If any further proof was needed that Croydon Athletic is one of the sides best in the division, then take a look at Tuesday night’s result.
Playing away at Southern Counties East – Premier Division title contenders Ashford United, the Rams took all three points in a seven-goal thriller. In a topsy-turvy game, Croydon were 2-0 down when awarded a penalty on 57 minutes. The Rams penalty-taker is striker Raheem Sterling-Parker, or, as Croydon fans usually sing, “Only one Raheem Sterling-Parker“.
With a great chance to get us back into the match, Sterling-Parker missed.
However, goals from Daniel Cumber and Jack Higgins in the space of four minutes just after the hour mark saw Athletic restored parity. Then Sterling-Parker atoned for his missed penalty by scoring for the Rams to take the lead on 72 minutes, his 17th in 34 games. Still matters were far from over, though, as Ashford managed to get an equaliser. So it was 3-3 and little more than 10 minutes to play.And when the referee awarded Croydon their second penalty of the night, on 80min, Sterling-Parker, despite his previous miss, stepped up to score and claim a memorable victory for Croydon Athletic. Quite a night.
And it was only a couple of days since the side had played on derby day.
On Saturday, I’d met up with a friend at The Horsehoe pub on Thornton Heath Ponds to watch the Tottenham v Arsenal game, and afterwards we walked down Silverleigh Road to the Mayfield Stadium to watch Croydon Athletic take on Croydon FC. It was my first Croydon derby. A fixture between these two clubs is a rarity. Not only have the clubs been in different divisions, they’ve been in different leagues over previous seasons.
Once through the turnstiles, I was surprised by the number of supporters behind the away team’s goal – the preferred location for Croydon Athletic’s “Rams Army”. It seemed like a number of occasional attendees had made a special effort for the Rams v the Trams. I’ve been going to Mayfield since the 2006-2007 season, and it was about as populated as it has ever been behind the goal.
I usually bring a drum with me, which in recent matches has been played by young James, who comes with his mum and dad. James was keen to have the drum again!
A quick scan of the terraces and stands indicated that the Trams had not bought many fans with them.
After the first Croydon Athletic attack, James started the familiar “Da-Da… Da-Da-Da…Da-Da-Da-Da” drum beat which finishes with the supporters chanting “Croydon!” As if in auto-response mode, I chanted “Croydon!” with only a handful of others, only to see chief chorister Mick look over at us and say, “Think about it…”.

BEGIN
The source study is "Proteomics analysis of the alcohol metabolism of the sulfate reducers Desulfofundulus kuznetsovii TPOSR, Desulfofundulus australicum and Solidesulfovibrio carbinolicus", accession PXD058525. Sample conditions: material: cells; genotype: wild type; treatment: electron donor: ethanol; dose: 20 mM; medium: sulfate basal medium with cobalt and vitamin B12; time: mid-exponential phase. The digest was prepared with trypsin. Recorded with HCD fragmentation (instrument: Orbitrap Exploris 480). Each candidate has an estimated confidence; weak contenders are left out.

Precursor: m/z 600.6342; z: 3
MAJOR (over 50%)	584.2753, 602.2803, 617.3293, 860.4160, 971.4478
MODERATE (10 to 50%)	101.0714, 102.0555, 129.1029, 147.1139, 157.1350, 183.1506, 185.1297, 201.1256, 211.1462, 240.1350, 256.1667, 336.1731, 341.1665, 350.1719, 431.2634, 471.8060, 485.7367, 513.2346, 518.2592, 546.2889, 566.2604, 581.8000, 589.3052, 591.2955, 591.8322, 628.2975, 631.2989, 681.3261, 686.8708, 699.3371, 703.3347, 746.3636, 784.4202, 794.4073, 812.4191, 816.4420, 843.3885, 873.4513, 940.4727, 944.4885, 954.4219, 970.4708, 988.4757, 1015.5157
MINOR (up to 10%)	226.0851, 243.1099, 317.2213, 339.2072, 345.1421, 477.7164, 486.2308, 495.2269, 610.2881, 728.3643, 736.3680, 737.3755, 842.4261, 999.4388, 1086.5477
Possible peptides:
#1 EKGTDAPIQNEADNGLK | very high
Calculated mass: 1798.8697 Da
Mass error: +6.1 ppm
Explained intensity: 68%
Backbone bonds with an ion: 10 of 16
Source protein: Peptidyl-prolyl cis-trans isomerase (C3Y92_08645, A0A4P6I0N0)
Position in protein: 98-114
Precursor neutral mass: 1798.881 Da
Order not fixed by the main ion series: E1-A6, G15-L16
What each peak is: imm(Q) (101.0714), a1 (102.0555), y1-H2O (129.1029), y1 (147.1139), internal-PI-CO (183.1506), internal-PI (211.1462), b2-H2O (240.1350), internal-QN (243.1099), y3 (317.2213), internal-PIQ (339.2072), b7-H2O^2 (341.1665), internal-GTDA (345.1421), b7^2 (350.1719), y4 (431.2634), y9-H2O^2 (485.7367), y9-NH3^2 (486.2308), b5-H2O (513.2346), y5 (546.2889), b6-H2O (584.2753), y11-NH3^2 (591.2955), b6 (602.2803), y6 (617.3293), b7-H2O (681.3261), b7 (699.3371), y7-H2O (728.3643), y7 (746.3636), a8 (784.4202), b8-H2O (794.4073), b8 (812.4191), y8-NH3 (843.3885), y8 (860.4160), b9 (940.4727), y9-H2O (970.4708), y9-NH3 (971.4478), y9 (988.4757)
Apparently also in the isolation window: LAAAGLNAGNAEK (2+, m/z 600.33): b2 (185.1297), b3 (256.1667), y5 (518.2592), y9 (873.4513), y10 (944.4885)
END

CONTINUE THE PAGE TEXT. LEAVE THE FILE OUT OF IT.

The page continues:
It was easily done. One late-comer arrived at the turnstiles and asked what the score was. “One-nil to Croydon,” he was told, and so was none the wiser.
Banter with the Trams ‘keeper, Francis Ameyaw, started early, with a rendition of the saxaphone solo from the Pink Panther theme. Well, what do you expect if you turn up to play in bright pink?
There ought to be a fierce rivalry between the Rams and the Trams but I have never got a sense that has been the case. Tackles weren’t really flying on Saturday. There was one moment, shortly after the start of the second half, when a couple of players confronted each other – but that happens in every game nowadays.
Croydon FC have hovered around the foot of the division for most of the season, whereas Croydon Athletic continue to float around the top half – we’re sixth after Tuesday night’s win, with eight games remaining.If the league table is supposed to reflect the comparative standard of each team then it was wholly accurate with regards to this fixture.
The Rams took the lead in the 11th minute through a cool finish from striker Lee Jansen. In the 28th minute, Sterling-Parker was upended by Ameyaw, resulting in a penalty. Sterling-Parker scored from the spot. Athletic pushed for a third goal but never seemed to get into a high gear. At the other end of the pitch, the Rams keeper was largely untroubled.
With the Rams in control of the game, my attention turned to the crowd, a significant proportion of which were politicos. I always have a good catch up on local, regional and national affairs at Mayfield Stadium.
There among the 91 of use last Saturday, by my reckoning, were:
Don Madgwick – Socialist Alliance candidate in Croydon North in 2001
John Eden – Communist Party of Britain, who has stood in various Croydon council elections
Paul Smith – the former Labour councillor
Andrew Pelling – the one-time Conservative MP for Croydon Central, now a Labour councillor for Waddon ward
Martyn Post – Green Party officer and candidate in Addiscombe
Martin Cousins – Green Party candidate for New Addington
And there was me, a Green Party candidate in several national and local elections.
In the second half, Athletic continued to control the game but found it difficult to add to their lead. I got the sense that the Rams were coasting to the finish line when out of the blue Lauris Chin pulled a goal back for the Trams after a defensive mishap.Croydon Athletics’s manager, Anthony Williams, went ballistic and screamed and shouted at the defence. Any complacency which had set in was duly erased and the Rams held on for a 2-1 victory.
With neither team in serious danger of relegation, or promotion, there’s just a chance that we will be able to enjoy another couple of derby days next season, too.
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